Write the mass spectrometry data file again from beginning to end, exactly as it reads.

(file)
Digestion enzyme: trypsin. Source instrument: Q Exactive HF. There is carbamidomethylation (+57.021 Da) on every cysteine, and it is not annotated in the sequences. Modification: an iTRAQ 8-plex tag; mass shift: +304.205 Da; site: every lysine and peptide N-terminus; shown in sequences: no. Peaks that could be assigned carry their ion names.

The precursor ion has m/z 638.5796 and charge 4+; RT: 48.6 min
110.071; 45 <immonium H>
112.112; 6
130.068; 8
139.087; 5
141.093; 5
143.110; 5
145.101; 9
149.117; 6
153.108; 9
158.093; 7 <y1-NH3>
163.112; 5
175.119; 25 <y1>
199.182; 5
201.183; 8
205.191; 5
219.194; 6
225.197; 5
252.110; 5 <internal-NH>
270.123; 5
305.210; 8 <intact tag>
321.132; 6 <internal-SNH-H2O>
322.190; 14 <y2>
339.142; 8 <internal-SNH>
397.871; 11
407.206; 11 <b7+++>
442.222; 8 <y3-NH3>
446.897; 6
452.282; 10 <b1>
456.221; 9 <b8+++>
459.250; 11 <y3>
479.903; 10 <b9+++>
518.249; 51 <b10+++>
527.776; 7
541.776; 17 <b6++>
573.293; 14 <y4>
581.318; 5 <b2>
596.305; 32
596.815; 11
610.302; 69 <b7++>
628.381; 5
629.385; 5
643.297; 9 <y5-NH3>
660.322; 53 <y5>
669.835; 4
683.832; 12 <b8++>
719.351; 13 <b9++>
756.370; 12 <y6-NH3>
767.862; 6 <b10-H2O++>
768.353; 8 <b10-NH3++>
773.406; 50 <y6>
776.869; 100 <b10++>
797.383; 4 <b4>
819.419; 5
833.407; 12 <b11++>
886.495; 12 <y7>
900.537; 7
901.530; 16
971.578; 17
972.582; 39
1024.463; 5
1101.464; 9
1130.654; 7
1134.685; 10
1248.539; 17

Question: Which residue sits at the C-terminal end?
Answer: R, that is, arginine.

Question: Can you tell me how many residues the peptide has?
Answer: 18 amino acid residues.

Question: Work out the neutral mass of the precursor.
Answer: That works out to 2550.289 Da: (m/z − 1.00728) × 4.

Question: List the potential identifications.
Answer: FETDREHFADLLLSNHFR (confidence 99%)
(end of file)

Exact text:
Digestion enzyme: trypsin. Source instrument: Q Exactive HF. There is carbamidomethylation (+57.021 Da) on every cysteine, and it is not annotated in the sequences. Modification: an iTRAQ 8-plex tag; mass shift: +304.205 Da; site: every lysine and peptide N-terminus; shown in sequences: no. Peaks that could be assigned carry their ion names.

The precursor ion has m/z 638.5796 and charge 4+; RT: 48.6 min
110.071; 45 <immonium H>
112.112; 6
130.068; 8
139.087; 5
141.093; 5
143.110; 5
145.101; 9
149.117; 6
153.108; 9
158.093; 7 <y1-NH3>
163.112; 5
175.119; 25 <y1>
199.182; 5
201.183; 8
205.191; 5
219.194; 6
225.197; 5
252.110; 5 <internal-NH>
270.123; 5
305.210; 8 <intact tag>
321.132; 6 <internal-SNH-H2O>
322.190; 14 <y2>
339.142; 8 <internal-SNH>
397.871; 11
407.206; 11 <b7+++>
442.222; 8 <y3-NH3>
446.897; 6
452.282; 10 <b1>
456.221; 9 <b8+++>
459.250; 11 <y3>
479.903; 10 <b9+++>
518.249; 51 <b10+++>
527.776; 7
541.776; 17 <b6++>
573.293; 14 <y4>
581.318; 5 <b2>
596.305; 32
596.815; 11
610.302; 69 <b7++>
628.381; 5
629.385; 5
643.297; 9 <y5-NH3>
660.322; 53 <y5>
669.835; 4
683.832; 12 <b8++>
719.351; 13 <b9++>
756.370; 12 <y6-NH3>
767.862; 6 <b10-H2O++>
768.353; 8 <b10-NH3++>
773.406; 50 <y6>
776.869; 100 <b10++>
797.383; 4 <b4>
819.419; 5
833.407; 12 <b11++>
886.495; 12 <y7>
900.537; 7
901.530; 16
971.578; 17
972.582; 39
1024.463; 5
1101.464; 9
1130.654; 7
1134.685; 10
1248.539; 17

Question: Which residue sits at the C-terminal end?
Answer: R, that is, arginine.

Question: Can you tell me how many residues the peptide has?
Answer: 18 amino acid residues.

Question: Work out the neutral mass of the precursor.
Answer: That works out to 2550.289 Da: (m/z − 1.00728) × 4.

Question: List the potential identifications.
Answer: FETDREHFADLLLSNHFR (confidence 99%)